Interview: Jason Middlebrook

by Wendy Vogel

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      Jason Middlebrook
      More Art about Buildings and Food
      Commissioned by Arthouse
      Courtesy of the artist

      Jason Middlebrook’s project, More Art About Buildings and Food, will be installed in the second-floor Sue Graze Gallery at Arthouse from October 27 through January 16. He spoke with …mbg in September about his installation, then in progress.

      …might be good [...mbg]: Can you explain the title of this work?

      Jason Middlebrook [JM]: It’s called More Art About Buildings and Food, a riff on the Talking Heads album title of the same name, More Songs About Buildings and Food from 1977.

      …mbg: Can you speak about your project at Arthouse in relation to your previous project at the University of California Riverside, Live Building?

      JM: It was a very similar approach, where we removed material from one building that was slated to be demolished to be part of a museum expansion. That project was different, though, because I brought artists with me and each artist contributed their own sculptural objects. Here, there’s a little bit more diverse material, and I also collaborated in the sense that Arthouse found people for me to work with: a tech from UT named Rick Mansfield who is wonderful, and Margot Sawyer, who I stayed with. There were principle figures that helped pull this off, including the Arthouse staff, two different glassblowers, and a lot of Austin restaurants that helped supply the bottles. These bottles will be the platters on the tables that will serve food.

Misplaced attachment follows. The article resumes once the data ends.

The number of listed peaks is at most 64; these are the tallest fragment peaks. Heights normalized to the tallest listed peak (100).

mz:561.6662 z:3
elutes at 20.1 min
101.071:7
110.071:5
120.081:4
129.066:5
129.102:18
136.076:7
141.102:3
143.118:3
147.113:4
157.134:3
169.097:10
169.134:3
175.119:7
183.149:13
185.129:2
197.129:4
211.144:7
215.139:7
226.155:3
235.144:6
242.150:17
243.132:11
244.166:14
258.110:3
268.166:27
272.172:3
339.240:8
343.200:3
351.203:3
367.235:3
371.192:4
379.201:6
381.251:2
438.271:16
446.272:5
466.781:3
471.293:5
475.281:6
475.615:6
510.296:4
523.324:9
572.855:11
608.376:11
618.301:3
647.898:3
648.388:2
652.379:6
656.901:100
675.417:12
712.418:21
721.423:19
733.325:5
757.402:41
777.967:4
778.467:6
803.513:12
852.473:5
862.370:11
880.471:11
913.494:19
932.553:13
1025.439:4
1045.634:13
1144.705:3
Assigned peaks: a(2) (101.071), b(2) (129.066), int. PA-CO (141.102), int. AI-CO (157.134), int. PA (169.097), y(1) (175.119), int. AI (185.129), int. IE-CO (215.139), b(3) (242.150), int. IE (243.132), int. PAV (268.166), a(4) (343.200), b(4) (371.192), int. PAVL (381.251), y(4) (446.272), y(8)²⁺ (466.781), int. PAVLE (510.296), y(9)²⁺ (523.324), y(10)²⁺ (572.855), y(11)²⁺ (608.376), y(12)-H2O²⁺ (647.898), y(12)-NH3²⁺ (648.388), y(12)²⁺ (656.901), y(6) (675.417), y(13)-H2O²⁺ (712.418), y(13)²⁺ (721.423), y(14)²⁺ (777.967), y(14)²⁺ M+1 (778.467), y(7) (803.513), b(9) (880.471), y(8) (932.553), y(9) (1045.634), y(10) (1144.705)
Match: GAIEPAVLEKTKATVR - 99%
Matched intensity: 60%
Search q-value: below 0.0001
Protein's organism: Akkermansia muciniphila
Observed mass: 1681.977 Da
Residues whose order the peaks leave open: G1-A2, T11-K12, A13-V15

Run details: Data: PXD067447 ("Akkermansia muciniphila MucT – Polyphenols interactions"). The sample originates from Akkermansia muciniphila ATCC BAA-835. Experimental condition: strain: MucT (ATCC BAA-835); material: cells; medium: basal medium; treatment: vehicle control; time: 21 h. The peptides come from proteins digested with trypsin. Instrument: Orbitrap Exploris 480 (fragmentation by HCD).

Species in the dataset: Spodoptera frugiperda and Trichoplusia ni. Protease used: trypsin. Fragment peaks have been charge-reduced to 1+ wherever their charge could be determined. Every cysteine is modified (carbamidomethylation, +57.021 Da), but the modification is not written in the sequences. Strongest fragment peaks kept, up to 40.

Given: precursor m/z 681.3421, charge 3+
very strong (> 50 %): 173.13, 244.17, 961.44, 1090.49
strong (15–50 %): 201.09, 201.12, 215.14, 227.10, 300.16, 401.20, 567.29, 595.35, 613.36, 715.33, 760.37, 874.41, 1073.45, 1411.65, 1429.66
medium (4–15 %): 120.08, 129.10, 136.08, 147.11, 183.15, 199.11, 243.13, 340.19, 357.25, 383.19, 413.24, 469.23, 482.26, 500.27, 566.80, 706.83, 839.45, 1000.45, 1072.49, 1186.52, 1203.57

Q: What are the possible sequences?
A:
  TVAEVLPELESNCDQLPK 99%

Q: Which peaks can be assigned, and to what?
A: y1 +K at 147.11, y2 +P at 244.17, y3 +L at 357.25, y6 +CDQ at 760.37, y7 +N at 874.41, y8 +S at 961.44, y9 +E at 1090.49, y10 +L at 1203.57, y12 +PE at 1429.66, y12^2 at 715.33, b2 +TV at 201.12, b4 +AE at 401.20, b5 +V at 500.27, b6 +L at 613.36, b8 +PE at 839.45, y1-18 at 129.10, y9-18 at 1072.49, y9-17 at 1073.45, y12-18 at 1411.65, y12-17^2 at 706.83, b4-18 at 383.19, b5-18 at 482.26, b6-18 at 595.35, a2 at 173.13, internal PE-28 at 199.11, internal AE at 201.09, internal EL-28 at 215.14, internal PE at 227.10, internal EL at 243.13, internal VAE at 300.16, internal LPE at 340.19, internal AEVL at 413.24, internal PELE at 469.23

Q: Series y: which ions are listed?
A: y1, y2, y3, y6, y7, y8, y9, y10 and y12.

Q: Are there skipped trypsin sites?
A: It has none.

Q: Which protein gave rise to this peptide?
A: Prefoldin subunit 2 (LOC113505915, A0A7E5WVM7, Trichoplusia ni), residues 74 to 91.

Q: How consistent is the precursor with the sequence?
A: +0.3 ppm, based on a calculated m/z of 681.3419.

…mbg: Can you talk about the genesis of the project? Did you come up with an official proposal after seeing the building?

      JM: Yes. Arthouse flew me down here right at the beginning of demolition, even before demolition. When I met with the contractor we walked around the building and looked at what was going to be thrown away. We saw a lot of steel; we saw glass; we saw wood. We flagged certain things to save, and from those materials, the inspiration formed.

      The idea was that I would use old materials from Arthouse to look at the history of the building, the history of Texas, and this food thing developed out of it. I asked people for family recipes passed down, similar to the way that the building is kind of passed down. The building was a department store, then a movie theater, and then what happens is the material is used in a functional way to make these tables, to make these place settings. On November 20th, we’re going to have this massive potluck where we’re going to make a lot of these recipes.

      There’s 177 cutouts on the building’s façade, and that was the new architects' vision. All of the recipes I collected will be written in each one of the boxes I painted on the wallthere’s about 177 recipes to choose from. Conceptually, these blocks represent the history of this building. They’re cut out. They have been removed. The recipes act in the same way: the recipes of your family reflect the stories of your family.